Well, I never. Forgrave wants you to know, though, that Serana didn’t do it on purpose: it was unfortunate Compton muscle memory. And just when she was at the doorstep of respectable!

[…] You couldn’t help but shake your head. It was as if Serena just couldn’t seem to avoid dipping into waters of controversy even as she’d ascended to the top of her sport.

“It was just me. I love to dance,” she told a swarm of reporters afterward – every single one of them white. “I didn’t know what else to do. I was so happy, and next thing I know I started dancing and moving. I didn’t plan it. It just happened.”

She was pleading ignorance. She knew that even associating the word “Crip” with a gold-medal performance could be toxic to her image, even if the dance itself is now distanced from those gang roots. A reporter asked what the dance was called. “The Serena?” the reporter suggested. “The Wimbledon?”

Serena just stared at the ground, embarrassed.

“Actually, there is a name. But I don’t know if I — it’s inappropriate,” she dodged. “It’s just a dance we do in California.”

She did totally dodge! Or she just won a Gold medal and became an historically great ahtlete, and was wondering why everybody was asking her about her post-victory dance. Forgrave understands:

But let’s not let her tone of celebration overshadow a stunning performance.

You’re about 250 words too late on that, buddy. Long blah short: if you’re not going to act white, why are you playing a white person’s sport? (See also this nice takedown via Deadspin.)

This next article, however—this one’s a doozie. Debbie Schlussel, whose entire existence seems predicated on the idea that “Muslim” is a misspelling of “terrorist,” takes a break from writing the world’s longest About The Author bio to tackle the scourge of racism in America:

While U.S. Olympic Gold Medalist Gabby Douglas should be celebrating and celebrated for her win as the best female gymnast at this year’s London Olympic Games, she must instead endure racism from America’s most racist segment: her fellow Black women (and some Black men, too).

No, Schlussel has no evidence whatsoever to back up the claim that (B)black women are America’s most racist segment of our country; it’s innate knowledge, apparently the kind you get when you’re a wingnut conservative by the age of 21.

Anyhoo, why’s it always gotta be about race? It can be about class too, you know:

Douglas is beautiful, poised, and in interviews I’ve seen her give, she is well-spoken and classy well beyond her young 16 years (because she’s worked hard and sacrificed the way others her age in America haven’t).

Thaaaat’s the stuff.

And, yet, she’s come under attack from Black women for her hair. If a White person dared say some of the horribly mean things Black women said about Douglas on Twitter (follow me on Twitter), they’d be called out for racism. At least one Black Twitterer called Douglas, “a beast,” because of her hair.

Nice interpolation of your Twitter account. That must be the hard work and sacrifice you were talking about.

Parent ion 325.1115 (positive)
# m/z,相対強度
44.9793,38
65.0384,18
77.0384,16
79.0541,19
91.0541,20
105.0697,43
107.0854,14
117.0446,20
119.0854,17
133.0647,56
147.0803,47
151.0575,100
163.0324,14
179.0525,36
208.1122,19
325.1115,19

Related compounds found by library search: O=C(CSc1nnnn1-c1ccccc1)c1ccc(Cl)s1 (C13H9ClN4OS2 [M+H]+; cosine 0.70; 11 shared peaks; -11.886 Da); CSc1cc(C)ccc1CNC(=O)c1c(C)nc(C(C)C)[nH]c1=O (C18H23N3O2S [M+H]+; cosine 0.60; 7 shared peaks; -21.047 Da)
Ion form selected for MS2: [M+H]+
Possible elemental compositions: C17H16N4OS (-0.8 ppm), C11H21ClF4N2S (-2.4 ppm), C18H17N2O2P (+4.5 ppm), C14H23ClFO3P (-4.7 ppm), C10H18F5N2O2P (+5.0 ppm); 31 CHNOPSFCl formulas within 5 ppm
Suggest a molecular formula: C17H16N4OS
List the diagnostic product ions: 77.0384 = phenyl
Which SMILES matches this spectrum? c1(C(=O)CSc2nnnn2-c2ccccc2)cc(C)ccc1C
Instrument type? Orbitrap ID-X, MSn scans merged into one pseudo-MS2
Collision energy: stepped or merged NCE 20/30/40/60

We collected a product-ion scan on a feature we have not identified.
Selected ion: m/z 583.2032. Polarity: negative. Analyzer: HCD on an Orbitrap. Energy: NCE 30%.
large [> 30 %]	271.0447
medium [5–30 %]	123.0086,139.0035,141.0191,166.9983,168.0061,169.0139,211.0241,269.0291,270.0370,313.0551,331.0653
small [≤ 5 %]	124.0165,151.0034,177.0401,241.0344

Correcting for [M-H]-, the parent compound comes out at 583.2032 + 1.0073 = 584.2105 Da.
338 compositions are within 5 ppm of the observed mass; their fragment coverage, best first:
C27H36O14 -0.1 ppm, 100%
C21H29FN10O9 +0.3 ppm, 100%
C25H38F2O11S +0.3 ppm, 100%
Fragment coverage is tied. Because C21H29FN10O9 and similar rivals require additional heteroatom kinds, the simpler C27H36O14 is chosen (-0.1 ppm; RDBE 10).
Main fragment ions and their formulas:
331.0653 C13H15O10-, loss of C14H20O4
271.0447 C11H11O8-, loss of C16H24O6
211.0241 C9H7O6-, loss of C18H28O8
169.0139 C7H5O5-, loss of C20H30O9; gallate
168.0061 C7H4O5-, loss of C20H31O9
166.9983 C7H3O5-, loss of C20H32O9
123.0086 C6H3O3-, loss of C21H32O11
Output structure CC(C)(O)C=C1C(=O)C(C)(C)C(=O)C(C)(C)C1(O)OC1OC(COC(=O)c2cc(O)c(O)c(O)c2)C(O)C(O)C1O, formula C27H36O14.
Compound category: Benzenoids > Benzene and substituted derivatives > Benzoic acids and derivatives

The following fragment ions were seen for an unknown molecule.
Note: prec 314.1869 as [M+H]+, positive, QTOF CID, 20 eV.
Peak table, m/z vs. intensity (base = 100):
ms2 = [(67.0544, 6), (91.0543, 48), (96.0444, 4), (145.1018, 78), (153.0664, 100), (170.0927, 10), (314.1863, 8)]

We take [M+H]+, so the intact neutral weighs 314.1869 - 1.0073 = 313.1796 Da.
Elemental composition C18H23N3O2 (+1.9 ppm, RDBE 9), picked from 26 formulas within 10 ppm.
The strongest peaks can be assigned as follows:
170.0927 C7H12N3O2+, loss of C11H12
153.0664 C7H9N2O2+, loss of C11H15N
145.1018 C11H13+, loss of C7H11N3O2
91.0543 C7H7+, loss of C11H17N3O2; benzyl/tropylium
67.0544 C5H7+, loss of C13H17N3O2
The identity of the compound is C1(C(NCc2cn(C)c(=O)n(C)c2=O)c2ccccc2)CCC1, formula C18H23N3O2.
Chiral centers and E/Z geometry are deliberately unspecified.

But, as we all know, there is a great deal of self-hatred and racism within the Black community that is stronger than anything the Klan could ever posit.

We do all know that. Innately. No need to consider counter examples.

Frankly, I’m not quite sure what the problem with Douglas’ hair is. It looks fine to me, but maybe it’s another one of those fictional “it’s a Black thing–you wouldn’t understand” moments.

Do you follow Reid Forgrave on Twitter? He seems to be an expert on African American culture. You two should DM.

It’s pretty obvious that there’s an element of jealousy by all of these Black women attacking Douglas…Her mother sent her away to predominantly White Iowa to train for years on end. And I think the Black women criticizing her resent this. They won’t openly admit it, but they think this makes her too White–her hard work, her polish, and other characteristics that are sadly viewed as “unhip” in Black American culture today. Ditto for the fact that she speaks English without a Black or Ebonics accent.

Hey, remember Ebonics? Haven’t heard that in about 15 years, have you? Wasn’t it supposed to destroy the English language or something?

You don’t see White people attacking Douglas’ hair. Just Blacks. And maybe there’s also an element of refusal to give up the mantle of victimhood, instead of embracing the “we are the champions” mentality and pride that is appropriate here. Giving up the perks of victimhood is expensive. Leaving the plantation is tough.

Leaving the plantation IS tough. There’s no hard work and sacrifice there. Just the easy life. But I, for one, will not be comfortable with this article unless the idea of slavery is turned back on (B)blacks themselves:

Frankly, Black women should be applauding Douglas for not spending a zillion years as many Black women do, using scar-inducing hot combs and chemical relaxer to constantly smooth her hair. If you’ve seen “Good Hair,” the Chris Rock documentary on this (read my review), or lived amidst Black America (as I do), you know what I mean. It’s a form of slavery to their hair they voluntarily put upon themselves to look more like the White women that they hate.

There is, believe it or not, more. Schlussel didn’t live amidst Black America just to impose a word count on herself. That would be slavery.